The smoking jacket: Origins and How To Wear It


After delving into the differences between Polo Coat & Ulster Coat today we would like to address another key element of the gentleman’s wardrobe: the smoking jacket. It has long been a traditional coat reserved for evening wear in the comforts of your home, but over the years, it has had a metamorphosis and became an ally for a formal dinner in an exclusive venue. 

Its inspiration comes from far away…

The earliest inspiration for the classic smoking jacket popped up around the early 17th-century. As fine silks began coming into Europe from India, China, and the Americas, it became increasingly popular for wealthy people to be depicted in paintings wearing a silk robe de chambre or banyan. In fact, to avoid letting the smell of tobacco remain on the clothes that were worn at home, men began to wear them over their clothing when partaking in a smoke at home.

In the 1850 the Gentleman’s Magazine of London gave a first description, saying it was “a kind of short robe de chambre, of velvet, cashmere, plush, merino or printed flannel, lined with bright colours, ornamented with brandenbourgs and large buttons.” 

robe-de-chambre

The Crimean War popularised Turkish tobacco in England. Men began to retreat after a meal to enjoy a pipe or cigar with some brandy. The men’s smoking jacket had evolved from the longer robes of the 1600s into a mid-thigh length jacket. Men would remove their formal tailcoat before going into the smoking room, put on their smoking jacket, and change once more before heading back to the table.

But who made the smoking jacket famous?

Edward VII, Prince of Wales in 1865, commissioned Henry Poole & Co. to craft him a jacket that he would often wear at meals. In contrast to the traditional offerings, Poole’s suit was the very first tailless evening jacket: he tailored a blue silk smoking jacket with matching pants for the Prince.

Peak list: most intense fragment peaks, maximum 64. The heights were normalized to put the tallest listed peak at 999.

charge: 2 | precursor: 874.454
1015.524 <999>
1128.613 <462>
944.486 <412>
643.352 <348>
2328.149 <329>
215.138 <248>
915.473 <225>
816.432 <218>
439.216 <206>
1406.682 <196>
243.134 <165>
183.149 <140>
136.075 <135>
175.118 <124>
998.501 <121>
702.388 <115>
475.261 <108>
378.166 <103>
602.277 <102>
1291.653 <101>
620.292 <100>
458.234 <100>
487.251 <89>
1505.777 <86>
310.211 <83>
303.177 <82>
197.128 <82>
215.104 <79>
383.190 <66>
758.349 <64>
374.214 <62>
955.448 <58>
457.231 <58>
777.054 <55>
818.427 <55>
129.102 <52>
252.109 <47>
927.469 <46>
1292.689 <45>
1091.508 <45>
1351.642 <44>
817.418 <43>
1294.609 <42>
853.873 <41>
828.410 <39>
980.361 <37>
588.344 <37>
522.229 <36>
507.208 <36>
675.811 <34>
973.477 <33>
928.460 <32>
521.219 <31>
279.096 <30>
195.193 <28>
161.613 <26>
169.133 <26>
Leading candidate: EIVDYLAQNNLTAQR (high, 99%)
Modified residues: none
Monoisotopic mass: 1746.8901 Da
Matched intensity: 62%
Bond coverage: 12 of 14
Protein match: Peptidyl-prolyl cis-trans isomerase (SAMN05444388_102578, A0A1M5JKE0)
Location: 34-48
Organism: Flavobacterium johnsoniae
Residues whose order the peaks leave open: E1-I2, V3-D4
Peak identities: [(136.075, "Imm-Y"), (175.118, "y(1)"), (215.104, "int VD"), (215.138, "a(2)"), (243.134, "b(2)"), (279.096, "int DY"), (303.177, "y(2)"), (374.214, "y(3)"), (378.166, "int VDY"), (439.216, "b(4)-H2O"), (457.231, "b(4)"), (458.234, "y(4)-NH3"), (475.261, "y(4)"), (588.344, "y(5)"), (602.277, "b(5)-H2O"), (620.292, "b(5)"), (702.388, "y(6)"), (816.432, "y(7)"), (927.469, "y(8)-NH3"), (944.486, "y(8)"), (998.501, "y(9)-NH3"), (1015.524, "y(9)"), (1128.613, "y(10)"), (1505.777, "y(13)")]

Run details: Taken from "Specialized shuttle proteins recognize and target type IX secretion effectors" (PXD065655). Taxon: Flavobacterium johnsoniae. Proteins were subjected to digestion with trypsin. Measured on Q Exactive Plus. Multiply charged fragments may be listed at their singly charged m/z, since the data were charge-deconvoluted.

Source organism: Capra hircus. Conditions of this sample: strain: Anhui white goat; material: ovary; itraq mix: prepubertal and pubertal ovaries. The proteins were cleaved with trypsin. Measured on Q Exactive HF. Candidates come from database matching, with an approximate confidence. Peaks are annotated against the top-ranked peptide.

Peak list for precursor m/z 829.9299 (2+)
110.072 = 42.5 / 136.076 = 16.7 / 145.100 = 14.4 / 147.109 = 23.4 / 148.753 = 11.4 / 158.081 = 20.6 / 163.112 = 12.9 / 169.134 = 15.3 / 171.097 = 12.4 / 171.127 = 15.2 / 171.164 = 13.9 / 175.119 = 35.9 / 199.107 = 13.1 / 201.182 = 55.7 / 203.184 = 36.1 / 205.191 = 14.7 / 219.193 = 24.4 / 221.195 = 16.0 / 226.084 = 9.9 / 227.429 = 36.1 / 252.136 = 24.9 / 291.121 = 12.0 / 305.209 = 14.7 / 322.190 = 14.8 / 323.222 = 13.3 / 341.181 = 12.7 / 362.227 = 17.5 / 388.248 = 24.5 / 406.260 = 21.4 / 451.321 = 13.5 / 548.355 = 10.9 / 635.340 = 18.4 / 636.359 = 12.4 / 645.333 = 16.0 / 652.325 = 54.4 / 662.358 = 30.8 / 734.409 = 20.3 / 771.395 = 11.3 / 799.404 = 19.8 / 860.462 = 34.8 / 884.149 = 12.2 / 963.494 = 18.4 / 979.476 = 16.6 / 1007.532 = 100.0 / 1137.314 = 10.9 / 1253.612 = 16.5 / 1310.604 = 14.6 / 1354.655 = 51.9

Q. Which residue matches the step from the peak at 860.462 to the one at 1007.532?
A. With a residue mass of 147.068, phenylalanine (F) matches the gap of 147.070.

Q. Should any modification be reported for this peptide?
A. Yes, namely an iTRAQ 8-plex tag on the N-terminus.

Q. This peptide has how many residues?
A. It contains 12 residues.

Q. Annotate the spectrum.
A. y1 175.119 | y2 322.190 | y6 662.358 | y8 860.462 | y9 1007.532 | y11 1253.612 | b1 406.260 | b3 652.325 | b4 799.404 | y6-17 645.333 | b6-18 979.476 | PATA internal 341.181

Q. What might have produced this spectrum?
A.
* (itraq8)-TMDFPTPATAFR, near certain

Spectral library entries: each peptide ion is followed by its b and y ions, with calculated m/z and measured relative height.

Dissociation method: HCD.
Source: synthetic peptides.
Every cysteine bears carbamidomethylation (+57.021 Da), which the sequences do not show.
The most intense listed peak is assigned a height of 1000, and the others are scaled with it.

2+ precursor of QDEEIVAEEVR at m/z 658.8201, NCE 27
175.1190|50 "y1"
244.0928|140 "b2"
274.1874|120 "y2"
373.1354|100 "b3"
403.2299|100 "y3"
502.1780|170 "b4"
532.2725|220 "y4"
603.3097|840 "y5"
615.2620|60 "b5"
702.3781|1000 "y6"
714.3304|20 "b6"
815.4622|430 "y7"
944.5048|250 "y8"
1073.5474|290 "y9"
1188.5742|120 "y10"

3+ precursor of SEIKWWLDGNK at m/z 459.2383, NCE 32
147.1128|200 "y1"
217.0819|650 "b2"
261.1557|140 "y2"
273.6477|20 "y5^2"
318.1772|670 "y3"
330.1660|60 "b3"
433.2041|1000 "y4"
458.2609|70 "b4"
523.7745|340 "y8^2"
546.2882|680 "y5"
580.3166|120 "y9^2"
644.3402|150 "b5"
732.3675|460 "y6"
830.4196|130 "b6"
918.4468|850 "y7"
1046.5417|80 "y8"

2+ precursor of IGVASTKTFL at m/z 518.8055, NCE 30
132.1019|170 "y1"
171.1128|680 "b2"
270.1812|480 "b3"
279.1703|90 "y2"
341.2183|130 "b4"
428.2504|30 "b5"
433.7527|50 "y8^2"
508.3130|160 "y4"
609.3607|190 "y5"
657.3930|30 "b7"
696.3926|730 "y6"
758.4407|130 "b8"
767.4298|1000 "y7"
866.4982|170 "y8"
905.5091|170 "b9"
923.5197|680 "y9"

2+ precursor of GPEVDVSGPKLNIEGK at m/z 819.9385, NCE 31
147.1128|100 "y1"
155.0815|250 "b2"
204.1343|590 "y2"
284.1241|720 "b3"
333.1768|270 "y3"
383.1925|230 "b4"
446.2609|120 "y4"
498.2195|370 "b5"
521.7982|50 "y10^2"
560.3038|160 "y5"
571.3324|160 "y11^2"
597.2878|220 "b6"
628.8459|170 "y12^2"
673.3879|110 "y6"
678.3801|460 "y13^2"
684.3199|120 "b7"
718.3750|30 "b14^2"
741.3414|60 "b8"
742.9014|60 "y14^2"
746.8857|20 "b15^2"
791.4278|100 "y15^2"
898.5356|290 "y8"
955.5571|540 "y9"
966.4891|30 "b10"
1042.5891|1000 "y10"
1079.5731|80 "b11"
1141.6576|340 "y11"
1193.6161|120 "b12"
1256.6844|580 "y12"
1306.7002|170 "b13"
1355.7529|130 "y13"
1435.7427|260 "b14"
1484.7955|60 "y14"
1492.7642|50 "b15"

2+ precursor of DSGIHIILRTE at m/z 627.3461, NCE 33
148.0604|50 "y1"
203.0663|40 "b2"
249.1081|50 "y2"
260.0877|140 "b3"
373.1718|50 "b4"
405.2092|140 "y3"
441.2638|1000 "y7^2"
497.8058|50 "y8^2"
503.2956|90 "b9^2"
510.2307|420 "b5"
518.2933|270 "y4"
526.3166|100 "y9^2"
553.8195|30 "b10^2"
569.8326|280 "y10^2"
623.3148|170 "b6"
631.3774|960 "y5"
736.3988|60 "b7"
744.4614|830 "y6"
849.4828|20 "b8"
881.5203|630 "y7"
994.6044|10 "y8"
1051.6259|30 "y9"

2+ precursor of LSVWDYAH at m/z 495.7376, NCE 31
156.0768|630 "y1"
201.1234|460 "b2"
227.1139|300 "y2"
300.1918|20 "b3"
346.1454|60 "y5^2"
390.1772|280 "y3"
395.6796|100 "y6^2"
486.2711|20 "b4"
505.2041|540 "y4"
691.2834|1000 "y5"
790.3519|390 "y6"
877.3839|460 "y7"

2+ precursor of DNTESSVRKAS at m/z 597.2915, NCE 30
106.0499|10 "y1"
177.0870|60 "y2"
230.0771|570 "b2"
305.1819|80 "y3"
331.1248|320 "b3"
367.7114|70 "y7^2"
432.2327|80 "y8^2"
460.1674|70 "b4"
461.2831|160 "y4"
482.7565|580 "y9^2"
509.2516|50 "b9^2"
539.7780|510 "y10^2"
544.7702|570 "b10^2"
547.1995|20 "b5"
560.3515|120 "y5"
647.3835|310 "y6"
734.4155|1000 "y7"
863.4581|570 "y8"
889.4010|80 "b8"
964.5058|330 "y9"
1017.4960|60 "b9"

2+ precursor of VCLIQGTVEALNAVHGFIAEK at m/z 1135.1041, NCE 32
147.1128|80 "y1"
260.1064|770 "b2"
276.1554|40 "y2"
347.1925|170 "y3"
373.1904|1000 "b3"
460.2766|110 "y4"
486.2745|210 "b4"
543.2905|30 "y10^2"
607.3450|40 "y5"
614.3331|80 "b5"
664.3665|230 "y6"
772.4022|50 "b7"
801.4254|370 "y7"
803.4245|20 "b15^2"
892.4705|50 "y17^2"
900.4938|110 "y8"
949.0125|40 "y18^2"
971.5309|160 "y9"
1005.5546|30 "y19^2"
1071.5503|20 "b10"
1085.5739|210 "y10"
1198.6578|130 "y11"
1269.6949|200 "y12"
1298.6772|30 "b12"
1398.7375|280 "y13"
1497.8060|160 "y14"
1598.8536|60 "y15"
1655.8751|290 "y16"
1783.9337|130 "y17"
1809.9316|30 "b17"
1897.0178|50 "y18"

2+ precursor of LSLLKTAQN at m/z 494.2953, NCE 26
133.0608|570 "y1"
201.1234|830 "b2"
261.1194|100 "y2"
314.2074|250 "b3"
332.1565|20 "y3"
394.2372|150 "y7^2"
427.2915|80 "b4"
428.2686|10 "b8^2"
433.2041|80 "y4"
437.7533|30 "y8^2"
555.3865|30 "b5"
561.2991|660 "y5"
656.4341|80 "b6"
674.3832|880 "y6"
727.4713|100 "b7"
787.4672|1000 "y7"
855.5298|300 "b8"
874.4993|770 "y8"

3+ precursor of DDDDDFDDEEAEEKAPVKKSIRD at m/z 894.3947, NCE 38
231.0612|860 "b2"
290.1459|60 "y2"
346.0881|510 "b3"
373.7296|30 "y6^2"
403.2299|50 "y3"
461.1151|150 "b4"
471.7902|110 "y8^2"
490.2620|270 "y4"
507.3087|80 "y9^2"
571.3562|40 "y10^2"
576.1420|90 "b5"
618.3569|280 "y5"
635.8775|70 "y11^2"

In the 1885, the coffee-tycoon James Brown Potter, saw the Prince of Wales wearing his smoking jacket on a visit to the UK. Potter, who lived in the wealthy Hudson Valley enclave Tuxedo Park, New York, brought the outfit back home and he wore it to the Tuxedo Club Autumn Ball in 1886. This is how the smoking jacket became the tuxedo. Around the same time, a group of guys cut the tails off their coat jackets and started wearing the shortened style to formal events. When a group of men were admitted to the Dress Circle in the Metropolitan Opera in tuxedos, the signs became clear: the once casual tuxedo was now fit for formal events.

smoking-tuxedo

The smoking jacket: from home to cinema

The smoking jacket was now synonymous with comfort and elegance and was one of the first items ever to be viewed as both. As the years passed and the 1950s paved the way to more casual attire in what was previously a formal atmosphere, the smoking jacket became a staple out of the house as well as within. Gentlemen of style such as Dean Martin, Cary Grant, and Fred Astaire all wore smoking jackets publicly as well as in private. Hugh Hefner smoking jacket instantly became known when the first issue of Playboy hit shelves in December of 1953. Soon libidinous men flocked to his mansion for parties where he entertained in his collection of silk pajamas and smoking jackets. Playboy Bunnies flanked him and men across America wanted to emulate him.

hugh-hefner-smoking-jacket

But today, what is a smoking jacket?

Over the course of the last century, new styles have begun to emerge paving the way for the smoking jacket to leave the house and became a dinner jacket.

The smoking jacket will usually follow the same fundamentals using velvet as the fabric. Unlike the home version, there is no belt but covered buttons. Often the exterior pockets will be removed and the jacket will be cut similar to that of a suit jacket or blazer. It will be more rigid, and the soft shawl collar may be replaced with a notch, shawl or peak lapel that’s more similar to that of a suit.

fabio-attanasio-velvet-smoking-jacketFabio Attanasio wears a Green Smoking Jacket by Eduardo De Simone

 
There are some traditional and common colors for classic smoking jackets:

  • Navy Blue
  • Burgundy
  • Dark Green
  • Black

How to wear a smoking jacket?

How you choose to wear it is completely up to you. Connoisseurs know full well that: 

  • smoking jackets should not have side vents 
  • trousers should not be cuffed
  • Bow-ties should be paired with lapel facings of the jacket, also fabric-wise
And please, do not ever dare to have them made with patch pockets.